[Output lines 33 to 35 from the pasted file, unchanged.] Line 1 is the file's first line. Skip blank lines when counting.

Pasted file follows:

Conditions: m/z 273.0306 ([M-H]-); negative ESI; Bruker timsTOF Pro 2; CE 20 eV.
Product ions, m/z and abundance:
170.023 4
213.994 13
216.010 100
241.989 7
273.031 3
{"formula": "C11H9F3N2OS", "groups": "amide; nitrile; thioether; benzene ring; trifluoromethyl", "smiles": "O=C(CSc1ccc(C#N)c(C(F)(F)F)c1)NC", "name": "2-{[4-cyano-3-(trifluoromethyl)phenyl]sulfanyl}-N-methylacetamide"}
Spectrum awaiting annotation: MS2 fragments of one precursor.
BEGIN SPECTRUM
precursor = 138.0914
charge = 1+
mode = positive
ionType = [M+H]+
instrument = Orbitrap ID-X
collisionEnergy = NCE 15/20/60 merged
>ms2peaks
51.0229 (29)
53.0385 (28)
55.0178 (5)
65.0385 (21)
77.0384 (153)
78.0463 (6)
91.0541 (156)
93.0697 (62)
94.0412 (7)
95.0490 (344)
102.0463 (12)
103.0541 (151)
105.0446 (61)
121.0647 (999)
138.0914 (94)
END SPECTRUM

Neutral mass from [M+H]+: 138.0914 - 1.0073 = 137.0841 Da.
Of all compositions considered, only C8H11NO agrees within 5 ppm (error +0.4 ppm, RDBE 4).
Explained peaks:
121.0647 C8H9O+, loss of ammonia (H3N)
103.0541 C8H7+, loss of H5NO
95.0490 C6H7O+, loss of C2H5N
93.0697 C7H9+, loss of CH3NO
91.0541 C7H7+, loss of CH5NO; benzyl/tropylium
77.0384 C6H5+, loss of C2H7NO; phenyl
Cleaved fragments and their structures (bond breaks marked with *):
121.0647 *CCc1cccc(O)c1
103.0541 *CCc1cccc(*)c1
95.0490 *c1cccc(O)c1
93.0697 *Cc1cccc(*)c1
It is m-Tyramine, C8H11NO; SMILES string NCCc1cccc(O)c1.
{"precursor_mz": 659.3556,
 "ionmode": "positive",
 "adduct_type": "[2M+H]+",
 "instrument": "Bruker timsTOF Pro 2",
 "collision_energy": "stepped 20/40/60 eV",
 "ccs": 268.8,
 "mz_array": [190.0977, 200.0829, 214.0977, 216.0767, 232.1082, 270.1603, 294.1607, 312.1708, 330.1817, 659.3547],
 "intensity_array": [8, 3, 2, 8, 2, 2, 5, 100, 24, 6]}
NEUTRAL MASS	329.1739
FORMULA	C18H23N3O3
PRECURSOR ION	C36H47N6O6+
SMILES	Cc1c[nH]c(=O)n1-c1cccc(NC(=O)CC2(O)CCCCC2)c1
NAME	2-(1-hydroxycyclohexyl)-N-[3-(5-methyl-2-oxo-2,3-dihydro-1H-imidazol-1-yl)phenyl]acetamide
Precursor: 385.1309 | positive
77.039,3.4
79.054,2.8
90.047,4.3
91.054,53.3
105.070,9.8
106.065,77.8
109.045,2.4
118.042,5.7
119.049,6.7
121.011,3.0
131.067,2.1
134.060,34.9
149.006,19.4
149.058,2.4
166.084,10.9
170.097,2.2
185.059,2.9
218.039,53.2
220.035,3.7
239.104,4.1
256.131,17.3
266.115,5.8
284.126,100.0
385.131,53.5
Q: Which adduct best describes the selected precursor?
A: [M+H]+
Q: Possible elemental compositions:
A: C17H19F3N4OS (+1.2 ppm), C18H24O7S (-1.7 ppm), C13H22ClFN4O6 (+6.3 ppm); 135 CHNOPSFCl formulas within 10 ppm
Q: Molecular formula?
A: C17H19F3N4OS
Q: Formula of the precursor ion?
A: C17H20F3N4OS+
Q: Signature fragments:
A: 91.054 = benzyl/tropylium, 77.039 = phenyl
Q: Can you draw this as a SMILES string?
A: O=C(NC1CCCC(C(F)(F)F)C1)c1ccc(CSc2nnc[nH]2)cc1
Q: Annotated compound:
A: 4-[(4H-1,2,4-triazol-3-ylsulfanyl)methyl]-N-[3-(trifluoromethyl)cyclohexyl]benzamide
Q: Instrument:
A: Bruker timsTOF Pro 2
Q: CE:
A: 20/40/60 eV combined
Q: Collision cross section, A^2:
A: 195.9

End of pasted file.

END SPECTRUM

Neutral mass from [M+H]+: 138.0914 - 1.0073 = 137.0841 Da.
Of all compositions considered, only C8H11NO agrees within 5 ppm (error +0.4 ppm, RDBE 4).